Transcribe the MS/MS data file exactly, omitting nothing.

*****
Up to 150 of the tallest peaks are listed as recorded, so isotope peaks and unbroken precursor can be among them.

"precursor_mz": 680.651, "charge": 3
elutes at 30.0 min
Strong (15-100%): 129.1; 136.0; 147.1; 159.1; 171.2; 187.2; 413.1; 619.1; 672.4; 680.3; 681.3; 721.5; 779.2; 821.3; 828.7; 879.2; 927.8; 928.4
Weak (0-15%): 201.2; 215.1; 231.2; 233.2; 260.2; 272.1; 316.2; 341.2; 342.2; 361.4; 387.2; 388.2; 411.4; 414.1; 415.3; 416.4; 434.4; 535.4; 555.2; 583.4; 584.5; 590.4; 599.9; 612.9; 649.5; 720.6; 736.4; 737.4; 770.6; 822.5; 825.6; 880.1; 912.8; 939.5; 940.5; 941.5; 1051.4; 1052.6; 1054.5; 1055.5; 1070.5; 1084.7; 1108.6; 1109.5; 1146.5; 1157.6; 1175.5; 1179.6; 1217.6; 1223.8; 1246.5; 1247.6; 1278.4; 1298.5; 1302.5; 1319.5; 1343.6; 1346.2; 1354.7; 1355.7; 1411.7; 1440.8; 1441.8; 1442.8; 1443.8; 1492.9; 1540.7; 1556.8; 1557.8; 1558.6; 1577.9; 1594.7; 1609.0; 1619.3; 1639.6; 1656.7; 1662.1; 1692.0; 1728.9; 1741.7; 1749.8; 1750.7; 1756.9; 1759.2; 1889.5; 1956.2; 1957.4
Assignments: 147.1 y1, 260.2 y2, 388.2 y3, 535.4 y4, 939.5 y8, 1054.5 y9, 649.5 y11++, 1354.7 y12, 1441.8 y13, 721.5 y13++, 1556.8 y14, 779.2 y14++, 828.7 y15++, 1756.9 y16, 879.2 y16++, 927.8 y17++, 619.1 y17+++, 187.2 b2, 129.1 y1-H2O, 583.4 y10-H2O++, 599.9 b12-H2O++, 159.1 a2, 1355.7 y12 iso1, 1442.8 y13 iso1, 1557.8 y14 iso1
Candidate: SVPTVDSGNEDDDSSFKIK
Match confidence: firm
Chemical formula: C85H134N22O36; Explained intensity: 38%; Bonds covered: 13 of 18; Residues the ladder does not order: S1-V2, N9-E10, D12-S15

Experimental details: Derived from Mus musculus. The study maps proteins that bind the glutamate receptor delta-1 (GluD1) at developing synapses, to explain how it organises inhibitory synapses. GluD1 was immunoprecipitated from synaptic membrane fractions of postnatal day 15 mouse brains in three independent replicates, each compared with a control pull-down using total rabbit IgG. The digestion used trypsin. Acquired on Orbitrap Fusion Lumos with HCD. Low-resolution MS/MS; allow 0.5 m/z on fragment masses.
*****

Up to 150 of the tallest peaks are listed as recorded, so isotope peaks and unbroken precursor can be among them.

"precursor_mz": 680.651, "charge": 3
elutes at 30.0 min
Strong (15-100%): 129.1; 136.0; 147.1; 159.1; 171.2; 187.2; 413.1; 619.1; 672.4; 680.3; 681.3; 721.5; 779.2; 821.3; 828.7; 879.2; 927.8; 928.4
Weak (0-15%): 201.2; 215.1; 231.2; 233.2; 260.2; 272.1; 316.2; 341.2; 342.2; 361.4; 387.2; 388.2; 411.4; 414.1; 415.3; 416.4; 434.4; 535.4; 555.2; 583.4; 584.5; 590.4; 599.9; 612.9; 649.5; 720.6; 736.4; 737.4; 770.6; 822.5; 825.6; 880.1; 912.8; 939.5; 940.5; 941.5; 1051.4; 1052.6; 1054.5; 1055.5; 1070.5; 1084.7; 1108.6; 1109.5; 1146.5; 1157.6; 1175.5; 1179.6; 1217.6; 1223.8; 1246.5; 1247.6; 1278.4; 1298.5; 1302.5; 1319.5; 1343.6; 1346.2; 1354.7; 1355.7; 1411.7; 1440.8; 1441.8; 1442.8; 1443.8; 1492.9; 1540.7; 1556.8; 1557.8; 1558.6; 1577.9; 1594.7; 1609.0; 1619.3; 1639.6; 1656.7; 1662.1; 1692.0; 1728.9; 1741.7; 1749.8; 1750.7; 1756.9; 1759.2; 1889.5; 1956.2; 1957.4
Assignments: 147.1 y1, 260.2 y2, 388.2 y3, 535.4 y4, 939.5 y8, 1054.5 y9, 649.5 y11++, 1354.7 y12, 1441.8 y13, 721.5 y13++, 1556.8 y14, 779.2 y14++, 828.7 y15++, 1756.9 y16, 879.2 y16++, 927.8 y17++, 619.1 y17+++, 187.2 b2, 129.1 y1-H2O, 583.4 y10-H2O++, 599.9 b12-H2O++, 159.1 a2, 1355.7 y12 iso1, 1442.8 y13 iso1, 1557.8 y14 iso1
Candidate: SVPTVDSGNEDDDSSFKIK
Match confidence: firm
Chemical formula: C85H134N22O36; Explained intensity: 38%; Bonds covered: 13 of 18; Residues the ladder does not order: S1-V2, N9-E10, D12-S15

Experimental details: Derived from Mus musculus. The study maps proteins that bind the glutamate receptor delta-1 (GluD1) at developing synapses, to explain how it organises inhibitory synapses. GluD1 was immunoprecipitated from synaptic membrane fractions of postnatal day 15 mouse brains in three independent replicates, each compared with a control pull-down using total rabbit IgG. The digestion used trypsin. Acquired on Orbitrap Fusion Lumos with HCD. Low-resolution MS/MS; allow 0.5 m/z on fragment masses.